Before getting back to the injuries, there were of course other factors, too.  Knowing what we know now, that Rodgers doesn't have full trust in the young receivers, maybe it wasn't such a smart idea to get rid of Jordy Nelson.  In hindsight, Khalil Mack looks like he was worth whatever the Raiders were asking of the Packers in a trade. 

Last Sunday's game was a good example of the injury problem.  Three offensive linemen (Bulaga, Pankey and Siragusa) were inactive, as was Kenny Clark on defense.  Playing against the Bears' defense, you don't want to see this, especially with a guy like Bulaga on the inactive list.  And especially with a quarterback who is not 100%, doesn't trust his young receivers, who seemingly hates to throw checkdown passes, and whose injury status gets worse during the game.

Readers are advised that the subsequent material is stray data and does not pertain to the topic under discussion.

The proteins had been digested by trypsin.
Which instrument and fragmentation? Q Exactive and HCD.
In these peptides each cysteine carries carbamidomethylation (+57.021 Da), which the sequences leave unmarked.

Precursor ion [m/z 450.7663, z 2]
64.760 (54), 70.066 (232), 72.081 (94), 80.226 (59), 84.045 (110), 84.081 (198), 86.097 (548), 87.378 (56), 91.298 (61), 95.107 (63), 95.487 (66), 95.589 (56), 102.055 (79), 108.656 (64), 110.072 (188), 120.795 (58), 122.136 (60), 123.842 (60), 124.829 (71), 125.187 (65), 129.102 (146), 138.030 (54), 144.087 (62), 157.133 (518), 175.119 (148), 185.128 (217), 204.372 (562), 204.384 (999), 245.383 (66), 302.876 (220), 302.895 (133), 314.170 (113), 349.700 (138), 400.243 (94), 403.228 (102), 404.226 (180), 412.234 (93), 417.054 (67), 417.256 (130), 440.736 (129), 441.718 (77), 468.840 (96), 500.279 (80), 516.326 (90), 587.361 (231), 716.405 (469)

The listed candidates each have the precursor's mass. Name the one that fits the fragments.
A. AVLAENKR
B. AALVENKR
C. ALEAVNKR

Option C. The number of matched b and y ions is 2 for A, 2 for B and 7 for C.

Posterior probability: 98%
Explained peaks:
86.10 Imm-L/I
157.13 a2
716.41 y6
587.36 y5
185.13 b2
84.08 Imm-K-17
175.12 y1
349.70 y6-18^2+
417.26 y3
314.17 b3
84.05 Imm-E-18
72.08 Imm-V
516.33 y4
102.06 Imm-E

And of course last week's inactive list is the least of the Packers' problems.  Going into the game, just to name the most prominent players, Geronimo Allison, Byron Bell, Trevor Davis, and Kyle Murphy were already on injured reserve on offense, and Aaron Jones was added after the game.  On defense, Mike Daniels, Raven Greene, Davon House, Kevin King, Nick Perry, Jake Ryan, and Muhammad Wilkerson were on injured reserve, and Kenny Clark was supposed to be headed there after the game, but has not yet been moved to IR.  How do you even win 5 games with that many injured players?  Oh, and Clark is out, and Cobb and Spriggs are doubtful, for the Jets game tomorrow.  Rodgers arguably should not play with his injured knee and groin (what is the point?) but he has announced that he is playing anyway.  Merry Christmas and Happy New Year!